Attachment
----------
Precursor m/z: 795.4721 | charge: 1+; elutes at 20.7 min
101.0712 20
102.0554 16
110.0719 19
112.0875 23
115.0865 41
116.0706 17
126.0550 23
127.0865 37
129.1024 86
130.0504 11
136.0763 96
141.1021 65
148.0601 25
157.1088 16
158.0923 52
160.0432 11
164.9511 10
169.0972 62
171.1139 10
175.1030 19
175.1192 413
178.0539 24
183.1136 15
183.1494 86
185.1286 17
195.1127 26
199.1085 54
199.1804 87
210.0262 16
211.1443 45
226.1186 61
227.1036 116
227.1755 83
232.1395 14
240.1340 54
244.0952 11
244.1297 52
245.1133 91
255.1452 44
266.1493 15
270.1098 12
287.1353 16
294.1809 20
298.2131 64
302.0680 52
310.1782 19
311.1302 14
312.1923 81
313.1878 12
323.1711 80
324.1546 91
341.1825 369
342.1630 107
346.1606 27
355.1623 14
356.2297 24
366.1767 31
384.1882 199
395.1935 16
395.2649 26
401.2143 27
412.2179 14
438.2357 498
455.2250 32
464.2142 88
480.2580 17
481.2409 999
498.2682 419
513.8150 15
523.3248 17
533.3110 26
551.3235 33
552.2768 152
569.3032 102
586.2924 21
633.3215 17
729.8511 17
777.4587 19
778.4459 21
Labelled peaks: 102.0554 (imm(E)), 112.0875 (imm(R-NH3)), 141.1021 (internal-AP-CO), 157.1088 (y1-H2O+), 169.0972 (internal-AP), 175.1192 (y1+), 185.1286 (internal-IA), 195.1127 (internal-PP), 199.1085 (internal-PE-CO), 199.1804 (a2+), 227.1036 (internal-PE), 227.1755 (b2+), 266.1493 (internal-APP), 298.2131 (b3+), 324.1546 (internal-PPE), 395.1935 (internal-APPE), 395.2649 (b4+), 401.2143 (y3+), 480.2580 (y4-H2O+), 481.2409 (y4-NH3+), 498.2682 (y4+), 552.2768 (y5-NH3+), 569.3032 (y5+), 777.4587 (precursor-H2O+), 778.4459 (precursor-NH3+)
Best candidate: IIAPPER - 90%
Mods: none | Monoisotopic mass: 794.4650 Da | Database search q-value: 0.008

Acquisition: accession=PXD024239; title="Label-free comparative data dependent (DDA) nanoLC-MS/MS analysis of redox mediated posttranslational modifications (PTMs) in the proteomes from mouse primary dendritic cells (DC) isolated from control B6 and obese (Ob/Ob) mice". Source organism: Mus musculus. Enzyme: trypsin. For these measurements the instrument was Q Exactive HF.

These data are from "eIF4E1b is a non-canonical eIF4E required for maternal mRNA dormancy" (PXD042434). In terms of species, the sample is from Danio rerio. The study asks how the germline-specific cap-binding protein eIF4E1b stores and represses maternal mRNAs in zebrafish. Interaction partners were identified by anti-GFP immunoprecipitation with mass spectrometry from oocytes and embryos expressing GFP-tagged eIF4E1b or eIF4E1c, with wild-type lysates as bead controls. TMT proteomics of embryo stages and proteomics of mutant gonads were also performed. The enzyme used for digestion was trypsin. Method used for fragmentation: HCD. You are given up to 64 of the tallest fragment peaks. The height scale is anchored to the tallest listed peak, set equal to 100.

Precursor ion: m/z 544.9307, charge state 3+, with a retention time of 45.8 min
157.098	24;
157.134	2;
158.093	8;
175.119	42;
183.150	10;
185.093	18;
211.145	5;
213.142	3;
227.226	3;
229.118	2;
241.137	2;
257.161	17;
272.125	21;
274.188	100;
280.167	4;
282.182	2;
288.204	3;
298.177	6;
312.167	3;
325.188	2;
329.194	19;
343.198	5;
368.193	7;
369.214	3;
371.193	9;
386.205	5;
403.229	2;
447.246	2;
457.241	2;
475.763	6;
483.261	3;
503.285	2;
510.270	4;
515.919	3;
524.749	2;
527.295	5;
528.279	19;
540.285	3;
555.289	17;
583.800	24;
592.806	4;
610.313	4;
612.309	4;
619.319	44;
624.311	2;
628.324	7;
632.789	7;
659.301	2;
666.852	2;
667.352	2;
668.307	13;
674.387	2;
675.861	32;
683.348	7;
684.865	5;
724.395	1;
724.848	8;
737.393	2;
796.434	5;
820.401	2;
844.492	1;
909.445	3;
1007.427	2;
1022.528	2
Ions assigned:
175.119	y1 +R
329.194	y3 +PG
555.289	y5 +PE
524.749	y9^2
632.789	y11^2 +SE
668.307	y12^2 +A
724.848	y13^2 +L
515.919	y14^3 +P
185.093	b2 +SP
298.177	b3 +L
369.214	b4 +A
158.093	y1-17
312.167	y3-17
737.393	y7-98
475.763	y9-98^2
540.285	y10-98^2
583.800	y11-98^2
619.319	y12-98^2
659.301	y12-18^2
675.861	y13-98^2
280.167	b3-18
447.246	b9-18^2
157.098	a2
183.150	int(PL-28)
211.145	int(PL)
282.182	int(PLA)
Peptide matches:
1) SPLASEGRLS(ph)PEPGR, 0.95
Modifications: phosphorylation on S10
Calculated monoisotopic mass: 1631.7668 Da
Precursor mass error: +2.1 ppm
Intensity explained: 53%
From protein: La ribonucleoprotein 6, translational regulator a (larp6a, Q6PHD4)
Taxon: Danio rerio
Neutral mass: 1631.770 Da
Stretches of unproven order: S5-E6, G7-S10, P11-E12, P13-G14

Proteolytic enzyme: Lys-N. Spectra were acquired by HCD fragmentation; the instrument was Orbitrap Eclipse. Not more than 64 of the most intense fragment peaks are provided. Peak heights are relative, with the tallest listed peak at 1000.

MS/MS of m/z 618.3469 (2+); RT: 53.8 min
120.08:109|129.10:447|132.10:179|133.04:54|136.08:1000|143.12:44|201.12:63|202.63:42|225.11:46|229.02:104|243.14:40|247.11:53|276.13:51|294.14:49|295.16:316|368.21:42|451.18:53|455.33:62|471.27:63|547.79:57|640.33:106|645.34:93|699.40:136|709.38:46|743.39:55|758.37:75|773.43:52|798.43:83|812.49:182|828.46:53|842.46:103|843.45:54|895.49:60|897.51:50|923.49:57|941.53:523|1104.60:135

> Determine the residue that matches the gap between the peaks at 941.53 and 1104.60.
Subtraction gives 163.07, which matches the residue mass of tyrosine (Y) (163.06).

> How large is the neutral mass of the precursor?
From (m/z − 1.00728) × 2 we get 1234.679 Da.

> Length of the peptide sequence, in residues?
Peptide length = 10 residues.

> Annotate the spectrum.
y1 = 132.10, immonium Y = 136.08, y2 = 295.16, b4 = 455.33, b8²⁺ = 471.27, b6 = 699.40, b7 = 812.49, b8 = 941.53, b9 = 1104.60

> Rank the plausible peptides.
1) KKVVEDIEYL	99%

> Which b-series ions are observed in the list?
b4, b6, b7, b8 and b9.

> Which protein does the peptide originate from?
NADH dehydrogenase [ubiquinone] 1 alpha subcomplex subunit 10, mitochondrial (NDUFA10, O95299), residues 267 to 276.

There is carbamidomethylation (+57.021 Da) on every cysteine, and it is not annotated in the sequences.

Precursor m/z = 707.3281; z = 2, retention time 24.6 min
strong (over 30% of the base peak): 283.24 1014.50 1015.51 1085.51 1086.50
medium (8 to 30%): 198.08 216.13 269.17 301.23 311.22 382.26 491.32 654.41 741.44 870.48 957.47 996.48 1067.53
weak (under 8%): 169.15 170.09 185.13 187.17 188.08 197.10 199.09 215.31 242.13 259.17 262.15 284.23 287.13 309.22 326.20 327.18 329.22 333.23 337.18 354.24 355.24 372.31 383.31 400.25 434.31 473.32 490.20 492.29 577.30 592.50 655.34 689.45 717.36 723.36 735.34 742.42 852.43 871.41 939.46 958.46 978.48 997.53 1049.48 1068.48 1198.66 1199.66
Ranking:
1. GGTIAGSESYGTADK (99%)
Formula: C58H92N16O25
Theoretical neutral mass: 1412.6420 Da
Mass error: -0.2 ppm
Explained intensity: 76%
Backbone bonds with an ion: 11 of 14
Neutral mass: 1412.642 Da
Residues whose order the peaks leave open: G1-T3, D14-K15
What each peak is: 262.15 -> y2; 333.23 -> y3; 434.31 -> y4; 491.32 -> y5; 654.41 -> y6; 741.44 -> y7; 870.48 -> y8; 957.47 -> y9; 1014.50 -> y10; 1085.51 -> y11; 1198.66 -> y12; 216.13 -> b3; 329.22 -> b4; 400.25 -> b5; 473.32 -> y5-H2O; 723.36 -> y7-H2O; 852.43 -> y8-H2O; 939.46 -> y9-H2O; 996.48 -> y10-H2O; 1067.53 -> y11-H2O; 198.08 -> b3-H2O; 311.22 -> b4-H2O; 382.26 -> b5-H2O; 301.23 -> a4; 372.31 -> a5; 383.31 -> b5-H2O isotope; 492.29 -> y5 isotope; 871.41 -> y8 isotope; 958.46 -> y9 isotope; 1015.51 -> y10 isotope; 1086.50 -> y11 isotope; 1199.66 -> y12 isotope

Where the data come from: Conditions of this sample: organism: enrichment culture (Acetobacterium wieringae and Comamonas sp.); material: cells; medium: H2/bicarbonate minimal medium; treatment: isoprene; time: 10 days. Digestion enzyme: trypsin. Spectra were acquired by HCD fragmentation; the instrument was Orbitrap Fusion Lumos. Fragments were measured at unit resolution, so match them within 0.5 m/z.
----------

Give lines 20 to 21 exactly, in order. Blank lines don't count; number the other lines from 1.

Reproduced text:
171.1139 10
175.1030 19